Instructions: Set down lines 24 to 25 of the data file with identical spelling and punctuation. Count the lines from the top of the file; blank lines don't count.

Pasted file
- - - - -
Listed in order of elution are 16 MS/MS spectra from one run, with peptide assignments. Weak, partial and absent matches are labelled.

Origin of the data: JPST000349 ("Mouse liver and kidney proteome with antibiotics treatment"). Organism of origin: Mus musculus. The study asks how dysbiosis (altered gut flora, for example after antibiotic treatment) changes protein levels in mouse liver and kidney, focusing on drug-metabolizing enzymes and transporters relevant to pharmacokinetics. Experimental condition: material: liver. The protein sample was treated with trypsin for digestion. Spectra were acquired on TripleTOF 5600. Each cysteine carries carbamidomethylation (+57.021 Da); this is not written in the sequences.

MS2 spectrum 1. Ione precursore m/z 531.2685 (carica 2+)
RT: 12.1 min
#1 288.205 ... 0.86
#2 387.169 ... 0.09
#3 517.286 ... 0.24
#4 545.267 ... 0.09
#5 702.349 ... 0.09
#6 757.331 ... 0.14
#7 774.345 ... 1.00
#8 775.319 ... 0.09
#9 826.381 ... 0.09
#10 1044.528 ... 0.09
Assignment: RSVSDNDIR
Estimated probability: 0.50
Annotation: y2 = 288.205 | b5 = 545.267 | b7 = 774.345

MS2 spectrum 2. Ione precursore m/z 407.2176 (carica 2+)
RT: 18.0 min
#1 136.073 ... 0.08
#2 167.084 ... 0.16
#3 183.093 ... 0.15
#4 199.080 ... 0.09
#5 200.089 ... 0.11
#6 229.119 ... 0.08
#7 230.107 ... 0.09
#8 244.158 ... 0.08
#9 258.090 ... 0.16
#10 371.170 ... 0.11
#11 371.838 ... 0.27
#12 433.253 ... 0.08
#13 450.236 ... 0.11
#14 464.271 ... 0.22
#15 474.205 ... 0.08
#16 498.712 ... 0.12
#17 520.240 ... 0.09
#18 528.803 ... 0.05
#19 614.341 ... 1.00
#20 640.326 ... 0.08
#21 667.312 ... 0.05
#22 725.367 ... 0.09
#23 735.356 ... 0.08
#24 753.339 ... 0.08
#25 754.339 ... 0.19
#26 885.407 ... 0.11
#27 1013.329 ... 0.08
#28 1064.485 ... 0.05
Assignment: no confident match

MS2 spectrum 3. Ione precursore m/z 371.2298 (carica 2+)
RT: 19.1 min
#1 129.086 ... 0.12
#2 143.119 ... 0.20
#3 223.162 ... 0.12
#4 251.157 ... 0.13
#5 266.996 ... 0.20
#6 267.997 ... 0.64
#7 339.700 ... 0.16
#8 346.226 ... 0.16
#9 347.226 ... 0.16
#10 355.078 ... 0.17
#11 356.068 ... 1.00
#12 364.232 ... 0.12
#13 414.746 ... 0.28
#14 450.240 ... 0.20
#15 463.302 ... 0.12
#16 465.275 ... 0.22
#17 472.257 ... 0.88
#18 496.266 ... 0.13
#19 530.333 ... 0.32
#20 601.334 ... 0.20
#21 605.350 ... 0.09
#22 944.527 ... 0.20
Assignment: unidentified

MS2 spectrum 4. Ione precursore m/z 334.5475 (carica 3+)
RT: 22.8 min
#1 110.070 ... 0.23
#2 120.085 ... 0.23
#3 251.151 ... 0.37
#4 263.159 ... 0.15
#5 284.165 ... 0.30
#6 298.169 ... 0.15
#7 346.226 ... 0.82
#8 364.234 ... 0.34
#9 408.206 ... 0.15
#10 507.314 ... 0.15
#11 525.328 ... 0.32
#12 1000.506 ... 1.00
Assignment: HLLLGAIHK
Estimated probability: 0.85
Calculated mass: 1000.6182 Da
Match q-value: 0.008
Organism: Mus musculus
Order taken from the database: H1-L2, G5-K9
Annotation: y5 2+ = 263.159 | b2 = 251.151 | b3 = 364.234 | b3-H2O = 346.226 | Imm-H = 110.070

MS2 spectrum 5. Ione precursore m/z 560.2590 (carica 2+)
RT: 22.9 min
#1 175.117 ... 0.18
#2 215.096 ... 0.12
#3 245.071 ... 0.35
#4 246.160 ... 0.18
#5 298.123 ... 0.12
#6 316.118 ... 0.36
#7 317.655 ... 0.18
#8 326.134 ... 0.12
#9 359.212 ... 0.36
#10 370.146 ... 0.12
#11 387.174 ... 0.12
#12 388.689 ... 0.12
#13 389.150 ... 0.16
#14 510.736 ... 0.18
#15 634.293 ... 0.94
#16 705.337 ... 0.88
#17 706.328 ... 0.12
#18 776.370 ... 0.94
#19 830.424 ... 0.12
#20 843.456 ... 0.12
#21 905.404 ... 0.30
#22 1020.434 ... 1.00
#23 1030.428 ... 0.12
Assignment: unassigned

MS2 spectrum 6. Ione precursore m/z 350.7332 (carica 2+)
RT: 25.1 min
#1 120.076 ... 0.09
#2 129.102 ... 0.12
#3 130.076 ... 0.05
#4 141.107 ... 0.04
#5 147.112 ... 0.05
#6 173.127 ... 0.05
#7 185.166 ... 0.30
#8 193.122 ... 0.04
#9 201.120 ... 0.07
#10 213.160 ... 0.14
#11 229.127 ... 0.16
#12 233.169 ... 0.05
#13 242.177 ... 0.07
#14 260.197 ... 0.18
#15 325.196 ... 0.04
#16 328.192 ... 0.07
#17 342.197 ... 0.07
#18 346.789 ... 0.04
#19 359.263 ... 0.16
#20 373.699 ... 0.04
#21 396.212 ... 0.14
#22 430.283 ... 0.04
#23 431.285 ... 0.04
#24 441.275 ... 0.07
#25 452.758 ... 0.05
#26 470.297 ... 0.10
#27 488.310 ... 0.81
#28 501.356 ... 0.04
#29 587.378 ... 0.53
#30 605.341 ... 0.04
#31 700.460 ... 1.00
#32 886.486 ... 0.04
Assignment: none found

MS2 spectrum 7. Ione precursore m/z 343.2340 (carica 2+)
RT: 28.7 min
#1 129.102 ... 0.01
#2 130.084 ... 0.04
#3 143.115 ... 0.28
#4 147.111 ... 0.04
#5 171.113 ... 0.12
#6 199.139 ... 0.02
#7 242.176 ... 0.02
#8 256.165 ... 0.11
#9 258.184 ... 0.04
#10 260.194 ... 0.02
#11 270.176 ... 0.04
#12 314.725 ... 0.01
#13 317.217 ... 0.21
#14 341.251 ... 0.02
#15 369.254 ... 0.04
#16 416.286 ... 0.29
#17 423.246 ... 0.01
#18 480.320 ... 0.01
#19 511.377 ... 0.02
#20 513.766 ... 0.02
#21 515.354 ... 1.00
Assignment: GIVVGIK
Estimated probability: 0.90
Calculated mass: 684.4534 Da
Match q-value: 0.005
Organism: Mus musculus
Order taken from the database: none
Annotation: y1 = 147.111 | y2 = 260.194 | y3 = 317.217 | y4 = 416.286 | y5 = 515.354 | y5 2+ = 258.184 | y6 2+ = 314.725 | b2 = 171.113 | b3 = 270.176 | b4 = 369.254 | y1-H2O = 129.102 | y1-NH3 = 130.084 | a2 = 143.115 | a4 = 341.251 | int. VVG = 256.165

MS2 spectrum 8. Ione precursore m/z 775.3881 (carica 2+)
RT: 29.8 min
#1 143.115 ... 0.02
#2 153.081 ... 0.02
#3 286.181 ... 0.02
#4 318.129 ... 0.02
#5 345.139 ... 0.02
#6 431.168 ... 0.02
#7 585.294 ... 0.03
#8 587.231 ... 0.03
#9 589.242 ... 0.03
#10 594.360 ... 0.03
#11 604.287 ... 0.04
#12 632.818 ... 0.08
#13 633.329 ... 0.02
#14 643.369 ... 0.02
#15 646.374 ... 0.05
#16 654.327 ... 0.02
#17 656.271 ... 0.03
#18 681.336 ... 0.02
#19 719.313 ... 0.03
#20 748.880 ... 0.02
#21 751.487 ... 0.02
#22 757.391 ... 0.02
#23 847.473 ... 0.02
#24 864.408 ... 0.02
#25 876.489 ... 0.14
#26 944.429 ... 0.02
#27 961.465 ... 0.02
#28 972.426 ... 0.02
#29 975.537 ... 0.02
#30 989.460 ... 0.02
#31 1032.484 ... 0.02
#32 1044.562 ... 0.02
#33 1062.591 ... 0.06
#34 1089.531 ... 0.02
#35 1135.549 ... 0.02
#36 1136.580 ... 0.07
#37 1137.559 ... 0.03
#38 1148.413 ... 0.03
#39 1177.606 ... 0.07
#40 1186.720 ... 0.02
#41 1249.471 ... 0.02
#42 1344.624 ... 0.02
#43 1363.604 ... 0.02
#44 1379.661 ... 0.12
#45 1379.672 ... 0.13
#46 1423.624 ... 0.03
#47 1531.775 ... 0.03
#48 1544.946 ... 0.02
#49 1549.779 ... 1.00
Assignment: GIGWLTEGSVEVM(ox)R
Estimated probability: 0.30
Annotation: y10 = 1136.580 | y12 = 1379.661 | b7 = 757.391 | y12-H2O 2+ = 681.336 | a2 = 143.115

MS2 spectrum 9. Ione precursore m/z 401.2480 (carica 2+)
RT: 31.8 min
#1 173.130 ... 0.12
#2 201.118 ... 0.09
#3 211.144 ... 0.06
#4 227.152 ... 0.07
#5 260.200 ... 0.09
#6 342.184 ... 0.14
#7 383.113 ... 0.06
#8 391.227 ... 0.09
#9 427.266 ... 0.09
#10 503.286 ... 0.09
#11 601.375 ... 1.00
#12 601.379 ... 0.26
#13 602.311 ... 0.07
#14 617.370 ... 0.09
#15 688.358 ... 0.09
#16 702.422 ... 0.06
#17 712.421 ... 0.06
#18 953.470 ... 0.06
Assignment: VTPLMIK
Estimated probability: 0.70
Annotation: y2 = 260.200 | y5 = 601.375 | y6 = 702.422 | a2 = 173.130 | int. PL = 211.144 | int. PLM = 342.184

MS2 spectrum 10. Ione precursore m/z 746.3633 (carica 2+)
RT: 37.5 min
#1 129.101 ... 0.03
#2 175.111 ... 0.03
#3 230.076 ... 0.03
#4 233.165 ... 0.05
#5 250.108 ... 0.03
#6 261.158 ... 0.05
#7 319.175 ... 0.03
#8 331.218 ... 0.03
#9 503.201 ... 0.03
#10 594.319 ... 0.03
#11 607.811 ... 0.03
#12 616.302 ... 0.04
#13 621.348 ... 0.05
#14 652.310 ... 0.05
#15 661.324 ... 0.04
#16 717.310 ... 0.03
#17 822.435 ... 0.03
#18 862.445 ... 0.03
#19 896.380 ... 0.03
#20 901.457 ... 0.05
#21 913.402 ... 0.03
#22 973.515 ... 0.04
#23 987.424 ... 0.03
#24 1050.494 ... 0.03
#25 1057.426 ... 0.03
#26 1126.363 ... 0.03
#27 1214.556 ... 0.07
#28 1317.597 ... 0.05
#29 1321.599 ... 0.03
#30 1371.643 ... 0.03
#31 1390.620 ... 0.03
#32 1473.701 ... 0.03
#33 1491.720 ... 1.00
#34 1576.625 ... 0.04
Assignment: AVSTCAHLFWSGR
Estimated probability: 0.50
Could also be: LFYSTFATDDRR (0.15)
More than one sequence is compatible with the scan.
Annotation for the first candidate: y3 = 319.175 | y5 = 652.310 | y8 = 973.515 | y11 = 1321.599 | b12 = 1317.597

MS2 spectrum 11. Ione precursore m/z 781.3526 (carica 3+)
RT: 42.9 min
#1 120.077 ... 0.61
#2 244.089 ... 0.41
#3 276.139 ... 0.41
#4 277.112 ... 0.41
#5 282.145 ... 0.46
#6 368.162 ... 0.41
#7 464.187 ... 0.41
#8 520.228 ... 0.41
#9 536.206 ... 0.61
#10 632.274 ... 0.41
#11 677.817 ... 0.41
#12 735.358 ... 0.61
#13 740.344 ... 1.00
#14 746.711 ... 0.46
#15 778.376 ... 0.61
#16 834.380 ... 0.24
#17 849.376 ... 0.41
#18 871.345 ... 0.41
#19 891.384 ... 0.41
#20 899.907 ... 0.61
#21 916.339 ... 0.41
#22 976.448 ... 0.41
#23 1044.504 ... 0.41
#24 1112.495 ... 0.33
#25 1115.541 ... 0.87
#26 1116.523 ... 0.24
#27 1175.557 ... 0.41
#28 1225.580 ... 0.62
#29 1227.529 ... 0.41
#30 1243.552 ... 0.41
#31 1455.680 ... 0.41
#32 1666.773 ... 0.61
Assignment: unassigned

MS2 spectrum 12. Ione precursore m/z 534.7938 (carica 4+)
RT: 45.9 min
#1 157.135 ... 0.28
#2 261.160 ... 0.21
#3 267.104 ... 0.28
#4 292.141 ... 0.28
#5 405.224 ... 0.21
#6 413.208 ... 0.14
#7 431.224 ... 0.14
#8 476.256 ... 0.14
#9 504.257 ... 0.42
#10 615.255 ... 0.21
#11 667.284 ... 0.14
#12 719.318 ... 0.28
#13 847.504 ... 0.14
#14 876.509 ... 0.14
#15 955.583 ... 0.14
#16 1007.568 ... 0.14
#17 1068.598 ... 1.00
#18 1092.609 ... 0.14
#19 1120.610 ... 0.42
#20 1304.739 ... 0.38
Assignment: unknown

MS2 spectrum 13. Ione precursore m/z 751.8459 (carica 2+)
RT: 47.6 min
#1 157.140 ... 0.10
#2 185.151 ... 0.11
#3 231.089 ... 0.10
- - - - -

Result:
#5 200.089 ... 0.11
#6 229.119 ... 0.08